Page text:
Views from Vega
By Elizabeth Vega
In what was a huge leap for the lesbian, gay, bisexual and transgender people was still just a step in the LGBT community and people striving for equal rights as heterosexual couples.
Last week, the Supreme Court’s 5-4 decision in Obergefell v. Hodges ruled that all 50 states cannot keep same-sex couples from marrying and must recognize their unions.
Before the ruling, only 37 states allowed same-sex marriages.
With the ruling, same-sex couples will now be able to enjoy the same benefits and legal rights as heterosexual couples as well as having their spouse recognized on birth and death certificates, hospital visitation and medical decision rights for their spouse and being able to receive Social Security benefits.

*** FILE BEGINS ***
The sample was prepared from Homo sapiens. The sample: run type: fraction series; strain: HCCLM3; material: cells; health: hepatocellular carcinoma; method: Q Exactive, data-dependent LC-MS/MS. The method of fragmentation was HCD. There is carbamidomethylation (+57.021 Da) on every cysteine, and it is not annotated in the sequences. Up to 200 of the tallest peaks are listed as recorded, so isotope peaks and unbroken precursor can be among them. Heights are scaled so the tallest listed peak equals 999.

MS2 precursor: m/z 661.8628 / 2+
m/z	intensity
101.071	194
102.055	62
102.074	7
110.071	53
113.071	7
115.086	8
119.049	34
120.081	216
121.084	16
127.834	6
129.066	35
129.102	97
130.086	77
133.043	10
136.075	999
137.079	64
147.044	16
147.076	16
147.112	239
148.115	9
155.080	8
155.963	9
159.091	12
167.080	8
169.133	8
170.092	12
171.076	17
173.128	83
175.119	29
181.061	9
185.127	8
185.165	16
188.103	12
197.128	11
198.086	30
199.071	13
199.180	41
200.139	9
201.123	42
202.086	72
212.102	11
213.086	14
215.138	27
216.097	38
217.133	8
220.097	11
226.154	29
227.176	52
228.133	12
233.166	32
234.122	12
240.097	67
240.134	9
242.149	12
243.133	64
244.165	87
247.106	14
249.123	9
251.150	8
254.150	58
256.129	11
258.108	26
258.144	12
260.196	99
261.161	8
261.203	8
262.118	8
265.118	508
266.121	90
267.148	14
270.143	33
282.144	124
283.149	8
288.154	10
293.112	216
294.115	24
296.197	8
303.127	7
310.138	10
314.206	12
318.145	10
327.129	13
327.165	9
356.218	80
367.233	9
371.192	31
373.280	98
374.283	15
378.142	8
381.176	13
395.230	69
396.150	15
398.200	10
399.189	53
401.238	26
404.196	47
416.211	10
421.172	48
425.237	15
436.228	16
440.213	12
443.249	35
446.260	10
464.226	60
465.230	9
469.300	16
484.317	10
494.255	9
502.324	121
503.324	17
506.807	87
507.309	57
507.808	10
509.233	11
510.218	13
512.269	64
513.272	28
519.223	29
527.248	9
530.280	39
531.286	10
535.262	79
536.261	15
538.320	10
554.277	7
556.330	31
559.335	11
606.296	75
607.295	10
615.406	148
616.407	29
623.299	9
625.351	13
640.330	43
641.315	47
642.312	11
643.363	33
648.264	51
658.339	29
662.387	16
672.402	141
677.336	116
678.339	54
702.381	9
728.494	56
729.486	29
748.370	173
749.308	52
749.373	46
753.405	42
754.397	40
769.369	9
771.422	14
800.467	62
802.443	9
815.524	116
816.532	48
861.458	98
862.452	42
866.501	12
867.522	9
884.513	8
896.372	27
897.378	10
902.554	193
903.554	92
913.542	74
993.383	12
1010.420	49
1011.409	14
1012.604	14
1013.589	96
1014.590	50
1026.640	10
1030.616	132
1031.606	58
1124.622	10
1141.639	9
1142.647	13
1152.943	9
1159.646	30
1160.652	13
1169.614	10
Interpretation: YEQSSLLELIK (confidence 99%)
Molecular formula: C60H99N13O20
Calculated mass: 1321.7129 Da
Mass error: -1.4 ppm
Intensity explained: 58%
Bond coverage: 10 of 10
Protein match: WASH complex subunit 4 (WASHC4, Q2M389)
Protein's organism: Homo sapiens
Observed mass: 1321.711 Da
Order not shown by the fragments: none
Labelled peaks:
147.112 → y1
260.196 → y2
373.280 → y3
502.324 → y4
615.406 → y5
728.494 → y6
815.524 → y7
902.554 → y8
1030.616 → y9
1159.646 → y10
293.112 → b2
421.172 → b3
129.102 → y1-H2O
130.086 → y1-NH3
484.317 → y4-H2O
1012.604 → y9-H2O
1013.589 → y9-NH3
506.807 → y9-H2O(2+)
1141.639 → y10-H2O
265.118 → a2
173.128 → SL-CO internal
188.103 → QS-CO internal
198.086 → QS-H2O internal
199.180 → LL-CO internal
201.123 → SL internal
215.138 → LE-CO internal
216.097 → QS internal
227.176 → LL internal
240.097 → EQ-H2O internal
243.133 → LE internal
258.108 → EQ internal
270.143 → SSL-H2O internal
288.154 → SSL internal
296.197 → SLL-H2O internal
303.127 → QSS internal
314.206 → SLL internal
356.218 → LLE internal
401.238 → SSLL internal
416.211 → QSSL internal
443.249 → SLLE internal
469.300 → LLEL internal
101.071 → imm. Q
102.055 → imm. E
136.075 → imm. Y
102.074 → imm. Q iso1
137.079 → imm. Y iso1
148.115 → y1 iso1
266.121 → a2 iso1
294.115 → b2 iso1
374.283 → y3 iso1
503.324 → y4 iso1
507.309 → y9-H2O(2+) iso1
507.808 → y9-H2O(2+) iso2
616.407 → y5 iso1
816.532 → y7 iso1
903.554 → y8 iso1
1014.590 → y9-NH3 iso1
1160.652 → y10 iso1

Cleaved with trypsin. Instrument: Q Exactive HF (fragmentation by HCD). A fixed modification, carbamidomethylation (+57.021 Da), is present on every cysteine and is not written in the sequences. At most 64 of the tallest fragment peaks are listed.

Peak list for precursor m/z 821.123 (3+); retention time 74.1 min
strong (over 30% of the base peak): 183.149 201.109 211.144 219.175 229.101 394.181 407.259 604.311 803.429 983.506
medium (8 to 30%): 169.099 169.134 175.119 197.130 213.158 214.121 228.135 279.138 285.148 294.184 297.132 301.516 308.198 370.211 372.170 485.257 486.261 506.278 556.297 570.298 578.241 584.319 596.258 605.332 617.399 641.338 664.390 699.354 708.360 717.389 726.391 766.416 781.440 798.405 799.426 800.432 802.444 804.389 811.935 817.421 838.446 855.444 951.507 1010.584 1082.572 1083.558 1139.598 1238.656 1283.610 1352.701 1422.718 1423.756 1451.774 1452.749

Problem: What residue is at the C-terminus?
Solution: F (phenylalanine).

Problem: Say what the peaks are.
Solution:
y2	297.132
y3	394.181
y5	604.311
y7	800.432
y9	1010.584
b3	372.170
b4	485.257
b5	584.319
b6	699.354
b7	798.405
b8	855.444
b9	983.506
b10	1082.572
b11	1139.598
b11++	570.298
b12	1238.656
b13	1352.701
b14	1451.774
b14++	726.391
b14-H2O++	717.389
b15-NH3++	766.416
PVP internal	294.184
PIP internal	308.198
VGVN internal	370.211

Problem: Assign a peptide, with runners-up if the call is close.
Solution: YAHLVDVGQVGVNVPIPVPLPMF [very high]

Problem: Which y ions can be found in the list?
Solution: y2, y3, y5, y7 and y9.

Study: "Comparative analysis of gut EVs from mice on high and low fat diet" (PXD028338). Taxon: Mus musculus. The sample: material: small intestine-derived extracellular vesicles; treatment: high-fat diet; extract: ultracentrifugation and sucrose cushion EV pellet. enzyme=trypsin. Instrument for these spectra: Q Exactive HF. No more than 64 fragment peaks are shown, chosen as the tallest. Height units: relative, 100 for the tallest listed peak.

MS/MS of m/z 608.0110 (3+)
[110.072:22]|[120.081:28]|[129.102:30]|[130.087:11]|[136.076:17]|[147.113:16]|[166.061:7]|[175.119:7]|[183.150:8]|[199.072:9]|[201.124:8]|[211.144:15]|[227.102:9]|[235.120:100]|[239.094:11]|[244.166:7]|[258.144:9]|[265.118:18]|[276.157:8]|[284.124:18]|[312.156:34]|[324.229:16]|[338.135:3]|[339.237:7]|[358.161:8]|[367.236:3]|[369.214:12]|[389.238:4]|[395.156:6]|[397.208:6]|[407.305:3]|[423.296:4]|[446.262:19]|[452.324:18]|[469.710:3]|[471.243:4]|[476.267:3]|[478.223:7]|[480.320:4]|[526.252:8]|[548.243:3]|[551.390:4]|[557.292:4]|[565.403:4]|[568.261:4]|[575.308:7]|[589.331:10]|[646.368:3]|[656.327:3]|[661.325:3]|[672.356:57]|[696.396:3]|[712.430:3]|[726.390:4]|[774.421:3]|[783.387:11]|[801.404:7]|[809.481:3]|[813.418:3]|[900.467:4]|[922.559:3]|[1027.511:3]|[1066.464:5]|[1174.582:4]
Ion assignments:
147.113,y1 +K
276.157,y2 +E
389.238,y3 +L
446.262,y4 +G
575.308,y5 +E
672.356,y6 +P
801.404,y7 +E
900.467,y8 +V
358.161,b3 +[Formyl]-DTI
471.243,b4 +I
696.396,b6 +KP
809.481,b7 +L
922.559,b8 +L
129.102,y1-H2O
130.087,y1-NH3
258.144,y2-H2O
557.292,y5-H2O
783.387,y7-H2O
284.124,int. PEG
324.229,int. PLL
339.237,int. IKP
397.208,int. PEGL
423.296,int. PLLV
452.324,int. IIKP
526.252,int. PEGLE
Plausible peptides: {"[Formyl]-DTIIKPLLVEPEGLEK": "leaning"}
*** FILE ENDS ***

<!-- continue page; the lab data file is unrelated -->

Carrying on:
Still, there are some LGBT movements to make to gain full equality.
The Supreme Court decision did not decide whether the LGBT should be treated under the Constitution’s Equal Protection Clause, protecting them from discrimination based on their sexual orientation.
That means LGBT people can be denied service in restaurants, hotels and businesses.
In the state of Texas, it is possibe for a person to be fired based on their sexual orientation and can be evicted from their homes by a landlord.
So while same-sex couples can now marry their loved one, they are still not protected under any federal law that prohibits discrimination against LGBT people in public entities, employment and housing.
Supreme Court Justice Anthony Kennedy said the LGBT people “ask for equal dignity in the eyes of the law,” but if respect and protection is not given to the LGBT community, the states still have more steps to take to truly declare equality.